Two Music Documentaries

I’ve watched two very different documentaries about musicians over the past couple of days. Standing In The Shadows Of Motown (2002) gives some long-overdue attention to The Funk Brothers, who were the backing band for more than 50 Number 1 hits from Motown recording artists. While the film was enjoyable, it suffered a bit from a lack of historical context, as well as some glaring interview omissions (where were Berry Gordy, Diana Ross, Aretha Franklin, etc.?). Since it was dealing with a large group of musicians, it took a sort of wide-angle look, but it didn’t look very deeply.

I Am Trying To Break Your Heart (2002) is an entirely different sort of film. Director Sam Jones follows the band Wilco as they record their fourth album, Yankee Hotel Foxtrot. Along the way, original member Jay Bennett is fired, and the band are dropped by Reprise Records. With their completed album in hand, they are forced to shop it around to other labels for almost another year. This is a close-up view of a group of highly talented and creative people in the crucible, being ground down by the business side of the music industry, even as they are making the most ambitious music of their lives.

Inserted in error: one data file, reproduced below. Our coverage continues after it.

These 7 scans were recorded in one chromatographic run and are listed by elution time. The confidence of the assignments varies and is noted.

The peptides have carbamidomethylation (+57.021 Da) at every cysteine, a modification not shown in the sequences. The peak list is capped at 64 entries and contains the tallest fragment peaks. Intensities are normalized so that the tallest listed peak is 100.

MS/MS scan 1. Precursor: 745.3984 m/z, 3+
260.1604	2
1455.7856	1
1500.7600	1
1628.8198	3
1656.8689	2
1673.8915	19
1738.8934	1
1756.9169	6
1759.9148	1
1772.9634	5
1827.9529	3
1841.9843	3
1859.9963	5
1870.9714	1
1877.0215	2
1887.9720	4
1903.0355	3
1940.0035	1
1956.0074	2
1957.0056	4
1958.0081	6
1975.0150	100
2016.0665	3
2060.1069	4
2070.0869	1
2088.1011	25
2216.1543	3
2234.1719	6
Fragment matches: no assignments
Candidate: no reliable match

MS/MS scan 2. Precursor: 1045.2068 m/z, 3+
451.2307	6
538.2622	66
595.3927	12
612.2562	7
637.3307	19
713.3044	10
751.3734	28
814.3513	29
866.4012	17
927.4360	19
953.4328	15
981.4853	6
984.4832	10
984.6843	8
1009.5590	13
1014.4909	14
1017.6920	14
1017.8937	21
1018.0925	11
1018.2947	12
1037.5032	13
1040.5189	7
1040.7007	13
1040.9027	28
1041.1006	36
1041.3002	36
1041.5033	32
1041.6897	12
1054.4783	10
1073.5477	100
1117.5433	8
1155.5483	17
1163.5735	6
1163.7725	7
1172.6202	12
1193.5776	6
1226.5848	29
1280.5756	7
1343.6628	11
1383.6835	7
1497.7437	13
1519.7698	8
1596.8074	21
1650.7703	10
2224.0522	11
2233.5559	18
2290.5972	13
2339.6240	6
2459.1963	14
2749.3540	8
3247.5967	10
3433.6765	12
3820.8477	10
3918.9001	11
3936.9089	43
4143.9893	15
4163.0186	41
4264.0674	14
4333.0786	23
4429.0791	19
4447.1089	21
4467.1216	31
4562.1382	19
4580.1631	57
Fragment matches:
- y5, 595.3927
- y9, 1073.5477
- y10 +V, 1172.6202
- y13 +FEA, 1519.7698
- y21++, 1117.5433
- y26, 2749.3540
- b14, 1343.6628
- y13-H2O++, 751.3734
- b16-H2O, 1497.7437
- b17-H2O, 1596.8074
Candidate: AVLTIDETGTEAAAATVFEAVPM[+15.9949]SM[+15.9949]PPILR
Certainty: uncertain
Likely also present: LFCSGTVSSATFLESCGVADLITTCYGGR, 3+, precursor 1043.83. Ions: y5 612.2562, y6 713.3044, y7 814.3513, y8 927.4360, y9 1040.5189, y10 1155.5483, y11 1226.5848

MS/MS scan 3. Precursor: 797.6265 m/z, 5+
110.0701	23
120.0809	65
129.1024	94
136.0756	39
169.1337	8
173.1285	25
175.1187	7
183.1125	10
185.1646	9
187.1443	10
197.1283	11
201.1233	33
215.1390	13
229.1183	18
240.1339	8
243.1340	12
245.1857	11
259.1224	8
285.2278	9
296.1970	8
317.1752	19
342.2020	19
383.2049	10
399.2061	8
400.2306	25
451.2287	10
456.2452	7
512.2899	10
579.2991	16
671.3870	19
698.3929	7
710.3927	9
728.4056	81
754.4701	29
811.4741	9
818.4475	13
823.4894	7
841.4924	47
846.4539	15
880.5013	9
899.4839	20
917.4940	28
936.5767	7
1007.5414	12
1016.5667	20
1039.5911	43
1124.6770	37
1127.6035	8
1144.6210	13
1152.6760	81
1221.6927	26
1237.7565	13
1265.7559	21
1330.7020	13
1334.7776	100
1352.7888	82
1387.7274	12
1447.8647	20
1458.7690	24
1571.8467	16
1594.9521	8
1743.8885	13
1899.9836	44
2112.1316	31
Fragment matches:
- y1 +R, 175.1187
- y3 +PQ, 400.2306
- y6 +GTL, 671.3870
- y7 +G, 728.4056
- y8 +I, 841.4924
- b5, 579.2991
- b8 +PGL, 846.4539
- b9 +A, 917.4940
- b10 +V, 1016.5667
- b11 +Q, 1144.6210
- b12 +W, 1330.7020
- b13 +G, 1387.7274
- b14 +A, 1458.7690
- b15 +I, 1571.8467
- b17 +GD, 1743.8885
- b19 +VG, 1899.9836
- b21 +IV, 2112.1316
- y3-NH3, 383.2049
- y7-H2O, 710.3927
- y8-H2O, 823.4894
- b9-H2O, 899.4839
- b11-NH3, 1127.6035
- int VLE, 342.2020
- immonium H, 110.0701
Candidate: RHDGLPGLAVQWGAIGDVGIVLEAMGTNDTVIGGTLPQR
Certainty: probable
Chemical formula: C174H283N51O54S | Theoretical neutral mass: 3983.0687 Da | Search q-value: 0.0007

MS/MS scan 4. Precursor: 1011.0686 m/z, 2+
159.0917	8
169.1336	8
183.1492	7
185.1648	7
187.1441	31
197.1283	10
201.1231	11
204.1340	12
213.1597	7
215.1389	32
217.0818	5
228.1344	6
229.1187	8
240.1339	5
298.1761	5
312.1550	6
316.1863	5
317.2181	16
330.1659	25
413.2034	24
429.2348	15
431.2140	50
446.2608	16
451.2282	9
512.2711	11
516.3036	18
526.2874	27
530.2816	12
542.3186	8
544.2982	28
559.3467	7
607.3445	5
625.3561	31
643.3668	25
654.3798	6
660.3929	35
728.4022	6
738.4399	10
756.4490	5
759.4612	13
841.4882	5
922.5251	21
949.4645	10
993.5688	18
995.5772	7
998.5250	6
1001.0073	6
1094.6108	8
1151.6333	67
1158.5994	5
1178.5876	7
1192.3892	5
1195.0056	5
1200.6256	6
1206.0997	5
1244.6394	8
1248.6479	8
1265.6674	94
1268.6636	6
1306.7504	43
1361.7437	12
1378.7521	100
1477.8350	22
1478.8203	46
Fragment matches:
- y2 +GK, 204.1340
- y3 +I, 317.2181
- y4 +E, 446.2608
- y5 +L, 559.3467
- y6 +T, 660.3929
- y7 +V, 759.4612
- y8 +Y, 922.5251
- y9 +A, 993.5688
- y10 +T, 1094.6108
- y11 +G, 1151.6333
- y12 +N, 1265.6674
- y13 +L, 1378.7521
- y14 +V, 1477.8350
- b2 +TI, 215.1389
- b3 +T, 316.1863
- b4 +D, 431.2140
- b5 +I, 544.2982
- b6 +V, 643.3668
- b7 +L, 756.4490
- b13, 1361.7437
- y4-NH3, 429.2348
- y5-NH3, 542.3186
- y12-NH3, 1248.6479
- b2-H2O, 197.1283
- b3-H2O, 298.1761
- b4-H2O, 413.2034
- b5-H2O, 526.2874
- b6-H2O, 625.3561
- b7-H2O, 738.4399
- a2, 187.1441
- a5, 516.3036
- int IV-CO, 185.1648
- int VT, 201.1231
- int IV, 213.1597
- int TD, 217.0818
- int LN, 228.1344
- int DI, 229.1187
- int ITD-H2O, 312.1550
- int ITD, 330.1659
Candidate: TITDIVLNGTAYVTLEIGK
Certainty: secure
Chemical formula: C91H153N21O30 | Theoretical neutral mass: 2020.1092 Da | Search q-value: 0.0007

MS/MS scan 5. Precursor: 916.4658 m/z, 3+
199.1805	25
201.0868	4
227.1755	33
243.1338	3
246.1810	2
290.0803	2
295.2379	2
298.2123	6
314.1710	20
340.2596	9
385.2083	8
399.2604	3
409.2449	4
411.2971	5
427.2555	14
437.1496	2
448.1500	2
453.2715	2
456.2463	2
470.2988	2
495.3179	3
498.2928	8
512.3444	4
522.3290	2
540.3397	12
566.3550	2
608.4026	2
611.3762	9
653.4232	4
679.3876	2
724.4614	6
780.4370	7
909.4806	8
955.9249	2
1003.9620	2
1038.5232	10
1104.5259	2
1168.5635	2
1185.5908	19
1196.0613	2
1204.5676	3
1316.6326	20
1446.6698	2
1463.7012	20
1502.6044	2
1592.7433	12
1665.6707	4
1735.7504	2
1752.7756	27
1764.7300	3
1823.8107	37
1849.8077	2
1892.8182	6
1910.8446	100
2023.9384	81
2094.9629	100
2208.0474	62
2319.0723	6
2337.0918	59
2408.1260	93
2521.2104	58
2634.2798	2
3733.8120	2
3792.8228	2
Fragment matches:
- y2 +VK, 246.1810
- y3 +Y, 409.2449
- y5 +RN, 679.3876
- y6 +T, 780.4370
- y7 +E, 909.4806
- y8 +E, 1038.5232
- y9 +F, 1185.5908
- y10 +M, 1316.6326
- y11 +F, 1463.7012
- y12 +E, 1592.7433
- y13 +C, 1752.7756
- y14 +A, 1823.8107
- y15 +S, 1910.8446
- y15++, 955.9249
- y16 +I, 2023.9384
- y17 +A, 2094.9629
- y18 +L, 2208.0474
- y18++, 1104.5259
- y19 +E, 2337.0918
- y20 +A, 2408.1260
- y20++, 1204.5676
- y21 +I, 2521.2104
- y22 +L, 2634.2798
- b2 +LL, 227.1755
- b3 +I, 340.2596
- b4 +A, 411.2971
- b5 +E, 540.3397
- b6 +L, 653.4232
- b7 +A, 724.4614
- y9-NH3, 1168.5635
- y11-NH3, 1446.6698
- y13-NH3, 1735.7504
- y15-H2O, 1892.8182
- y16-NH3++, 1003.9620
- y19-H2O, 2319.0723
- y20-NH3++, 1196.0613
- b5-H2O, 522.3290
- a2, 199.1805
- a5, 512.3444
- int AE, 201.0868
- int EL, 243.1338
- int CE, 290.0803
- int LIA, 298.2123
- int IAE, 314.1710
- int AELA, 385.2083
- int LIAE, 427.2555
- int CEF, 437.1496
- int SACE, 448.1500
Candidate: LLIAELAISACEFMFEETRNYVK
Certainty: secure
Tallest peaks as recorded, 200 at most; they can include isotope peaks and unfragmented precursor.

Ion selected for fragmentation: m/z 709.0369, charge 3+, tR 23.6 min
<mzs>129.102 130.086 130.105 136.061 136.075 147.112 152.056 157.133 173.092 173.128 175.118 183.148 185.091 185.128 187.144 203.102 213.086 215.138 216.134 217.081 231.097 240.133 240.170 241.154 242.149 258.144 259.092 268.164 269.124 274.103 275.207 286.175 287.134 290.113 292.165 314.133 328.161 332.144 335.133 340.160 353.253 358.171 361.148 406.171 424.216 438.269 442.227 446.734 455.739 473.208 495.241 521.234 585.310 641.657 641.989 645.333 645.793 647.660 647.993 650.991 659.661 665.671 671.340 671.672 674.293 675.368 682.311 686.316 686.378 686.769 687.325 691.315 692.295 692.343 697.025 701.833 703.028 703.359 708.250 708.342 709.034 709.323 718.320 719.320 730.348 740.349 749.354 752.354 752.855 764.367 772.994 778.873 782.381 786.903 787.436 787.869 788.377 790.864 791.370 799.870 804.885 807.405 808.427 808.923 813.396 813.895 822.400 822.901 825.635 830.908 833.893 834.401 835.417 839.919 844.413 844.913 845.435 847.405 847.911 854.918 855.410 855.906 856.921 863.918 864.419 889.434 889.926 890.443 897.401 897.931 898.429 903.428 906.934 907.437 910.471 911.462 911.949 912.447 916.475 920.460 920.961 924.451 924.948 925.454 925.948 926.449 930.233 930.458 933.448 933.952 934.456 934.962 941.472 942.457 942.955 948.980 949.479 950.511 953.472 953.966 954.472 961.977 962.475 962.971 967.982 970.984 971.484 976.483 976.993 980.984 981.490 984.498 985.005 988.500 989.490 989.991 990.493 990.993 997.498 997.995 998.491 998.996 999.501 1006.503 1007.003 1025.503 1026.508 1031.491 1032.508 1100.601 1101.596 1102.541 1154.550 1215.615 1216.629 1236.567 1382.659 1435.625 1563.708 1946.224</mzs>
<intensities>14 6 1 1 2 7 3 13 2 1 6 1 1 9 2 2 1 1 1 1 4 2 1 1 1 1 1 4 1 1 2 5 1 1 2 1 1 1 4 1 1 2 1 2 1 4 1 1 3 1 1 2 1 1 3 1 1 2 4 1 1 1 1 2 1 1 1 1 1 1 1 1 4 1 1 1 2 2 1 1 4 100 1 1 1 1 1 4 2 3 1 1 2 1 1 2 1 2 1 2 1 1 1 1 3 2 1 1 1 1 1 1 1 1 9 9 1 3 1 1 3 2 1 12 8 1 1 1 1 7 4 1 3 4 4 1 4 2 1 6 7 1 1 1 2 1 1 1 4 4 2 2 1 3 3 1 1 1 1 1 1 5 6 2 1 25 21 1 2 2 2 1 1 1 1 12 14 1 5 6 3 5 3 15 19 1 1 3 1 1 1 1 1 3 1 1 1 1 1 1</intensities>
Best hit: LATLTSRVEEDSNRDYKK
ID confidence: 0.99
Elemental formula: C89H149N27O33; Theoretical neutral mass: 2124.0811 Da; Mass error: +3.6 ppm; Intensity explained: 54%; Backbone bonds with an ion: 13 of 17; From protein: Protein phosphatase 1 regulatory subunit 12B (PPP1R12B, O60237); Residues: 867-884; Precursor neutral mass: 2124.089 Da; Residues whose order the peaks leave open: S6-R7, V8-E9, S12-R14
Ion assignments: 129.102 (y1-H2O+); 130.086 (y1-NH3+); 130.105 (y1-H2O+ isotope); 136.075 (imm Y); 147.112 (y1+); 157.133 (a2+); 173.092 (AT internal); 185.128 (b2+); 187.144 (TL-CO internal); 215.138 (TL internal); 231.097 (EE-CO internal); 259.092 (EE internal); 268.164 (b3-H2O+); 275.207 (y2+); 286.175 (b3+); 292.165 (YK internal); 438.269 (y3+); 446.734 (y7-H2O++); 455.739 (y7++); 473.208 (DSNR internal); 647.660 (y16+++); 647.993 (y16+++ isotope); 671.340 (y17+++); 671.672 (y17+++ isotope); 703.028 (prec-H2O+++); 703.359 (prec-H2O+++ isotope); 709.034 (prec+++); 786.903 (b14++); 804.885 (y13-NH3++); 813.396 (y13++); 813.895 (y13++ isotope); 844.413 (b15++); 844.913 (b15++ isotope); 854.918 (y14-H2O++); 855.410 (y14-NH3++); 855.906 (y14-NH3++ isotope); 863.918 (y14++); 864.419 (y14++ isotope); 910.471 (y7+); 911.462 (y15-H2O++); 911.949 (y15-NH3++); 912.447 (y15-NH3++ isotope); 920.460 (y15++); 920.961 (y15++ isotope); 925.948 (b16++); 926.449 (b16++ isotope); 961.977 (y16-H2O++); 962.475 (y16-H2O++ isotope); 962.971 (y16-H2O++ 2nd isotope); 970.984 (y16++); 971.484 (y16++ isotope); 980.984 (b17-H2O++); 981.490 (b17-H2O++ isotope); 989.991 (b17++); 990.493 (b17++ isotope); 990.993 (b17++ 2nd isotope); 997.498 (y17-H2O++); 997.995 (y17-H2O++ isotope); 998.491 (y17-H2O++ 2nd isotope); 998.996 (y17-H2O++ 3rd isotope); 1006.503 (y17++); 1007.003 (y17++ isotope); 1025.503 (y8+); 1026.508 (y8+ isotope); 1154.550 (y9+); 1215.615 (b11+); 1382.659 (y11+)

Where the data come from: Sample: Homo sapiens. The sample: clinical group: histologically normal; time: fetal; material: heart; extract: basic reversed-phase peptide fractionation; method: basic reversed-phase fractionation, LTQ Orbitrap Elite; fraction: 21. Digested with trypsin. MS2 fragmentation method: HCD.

Both films feature lots of performances. In the Funk Brothers film, the band play old Motown classics, backing present-day vocalists, with mixed results. Ben Harper, for instance, doesn’t quite fit the Marvin Gaye mold. The Wilco film more seamlessly blends the performances into the flow of the film. Jones also filmed entirely in black and white, and though a first-time director, he’s an award-winning photographer and his sense of composition is flawless. Like Wilco’s music, the film is polished and beautiful.

Both films are worth your time, though, and if you are able to see them on DVD, both include lots of outtakes and extra music.